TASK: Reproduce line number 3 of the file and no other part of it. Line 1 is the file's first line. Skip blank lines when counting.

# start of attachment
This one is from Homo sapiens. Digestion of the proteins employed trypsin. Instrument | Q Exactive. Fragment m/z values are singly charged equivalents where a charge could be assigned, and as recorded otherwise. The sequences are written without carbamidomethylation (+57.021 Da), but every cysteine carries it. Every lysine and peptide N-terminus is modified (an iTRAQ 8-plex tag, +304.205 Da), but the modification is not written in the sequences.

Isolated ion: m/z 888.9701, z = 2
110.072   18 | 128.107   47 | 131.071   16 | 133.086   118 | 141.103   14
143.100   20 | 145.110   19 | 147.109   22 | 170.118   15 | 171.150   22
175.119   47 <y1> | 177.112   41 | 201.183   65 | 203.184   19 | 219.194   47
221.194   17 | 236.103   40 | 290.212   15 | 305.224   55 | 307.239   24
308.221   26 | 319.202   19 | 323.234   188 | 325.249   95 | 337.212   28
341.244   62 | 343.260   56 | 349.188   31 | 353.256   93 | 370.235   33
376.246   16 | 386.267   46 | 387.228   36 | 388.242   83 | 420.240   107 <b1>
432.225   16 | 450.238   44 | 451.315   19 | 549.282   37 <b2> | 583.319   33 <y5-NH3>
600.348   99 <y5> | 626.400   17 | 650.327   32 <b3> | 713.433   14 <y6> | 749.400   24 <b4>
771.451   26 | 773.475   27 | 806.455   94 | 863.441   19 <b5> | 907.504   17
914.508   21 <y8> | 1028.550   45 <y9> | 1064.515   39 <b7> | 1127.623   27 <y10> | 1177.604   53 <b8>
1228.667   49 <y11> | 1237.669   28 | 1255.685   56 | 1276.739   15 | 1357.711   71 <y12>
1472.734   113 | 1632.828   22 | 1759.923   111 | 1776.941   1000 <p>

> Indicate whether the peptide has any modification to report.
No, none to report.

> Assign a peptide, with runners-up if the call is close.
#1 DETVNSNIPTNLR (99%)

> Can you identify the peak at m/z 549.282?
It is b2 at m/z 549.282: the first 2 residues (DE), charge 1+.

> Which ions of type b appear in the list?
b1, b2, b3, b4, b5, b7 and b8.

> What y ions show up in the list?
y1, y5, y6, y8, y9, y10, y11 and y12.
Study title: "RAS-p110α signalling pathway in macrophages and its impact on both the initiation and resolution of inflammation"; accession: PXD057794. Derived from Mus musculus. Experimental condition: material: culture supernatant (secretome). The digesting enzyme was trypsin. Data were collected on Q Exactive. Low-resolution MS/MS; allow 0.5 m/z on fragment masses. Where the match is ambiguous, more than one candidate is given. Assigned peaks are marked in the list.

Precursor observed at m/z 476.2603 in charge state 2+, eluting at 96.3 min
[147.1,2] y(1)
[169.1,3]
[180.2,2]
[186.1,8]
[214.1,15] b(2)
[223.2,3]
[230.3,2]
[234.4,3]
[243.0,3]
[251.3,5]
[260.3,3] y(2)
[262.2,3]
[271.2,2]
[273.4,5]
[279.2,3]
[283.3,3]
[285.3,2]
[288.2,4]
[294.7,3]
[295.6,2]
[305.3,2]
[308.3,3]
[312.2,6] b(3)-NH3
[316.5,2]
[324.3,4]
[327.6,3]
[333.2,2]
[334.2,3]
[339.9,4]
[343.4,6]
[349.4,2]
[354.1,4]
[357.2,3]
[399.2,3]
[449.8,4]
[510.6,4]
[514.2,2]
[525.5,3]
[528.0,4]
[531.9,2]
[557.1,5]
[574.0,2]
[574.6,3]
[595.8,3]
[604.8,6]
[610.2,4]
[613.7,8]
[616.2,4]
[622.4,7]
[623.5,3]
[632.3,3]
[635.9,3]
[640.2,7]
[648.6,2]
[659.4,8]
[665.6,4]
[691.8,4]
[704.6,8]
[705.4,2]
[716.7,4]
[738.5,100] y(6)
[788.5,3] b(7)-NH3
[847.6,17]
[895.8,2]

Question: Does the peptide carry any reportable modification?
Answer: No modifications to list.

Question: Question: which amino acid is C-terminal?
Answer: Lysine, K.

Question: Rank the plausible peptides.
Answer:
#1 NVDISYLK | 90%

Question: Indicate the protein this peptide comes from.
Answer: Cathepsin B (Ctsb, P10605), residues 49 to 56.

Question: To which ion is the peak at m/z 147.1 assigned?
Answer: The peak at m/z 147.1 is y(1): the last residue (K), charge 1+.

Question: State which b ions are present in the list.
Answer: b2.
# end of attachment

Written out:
110.072   18 | 128.107   47 | 131.071   16 | 133.086   118 | 141.103   14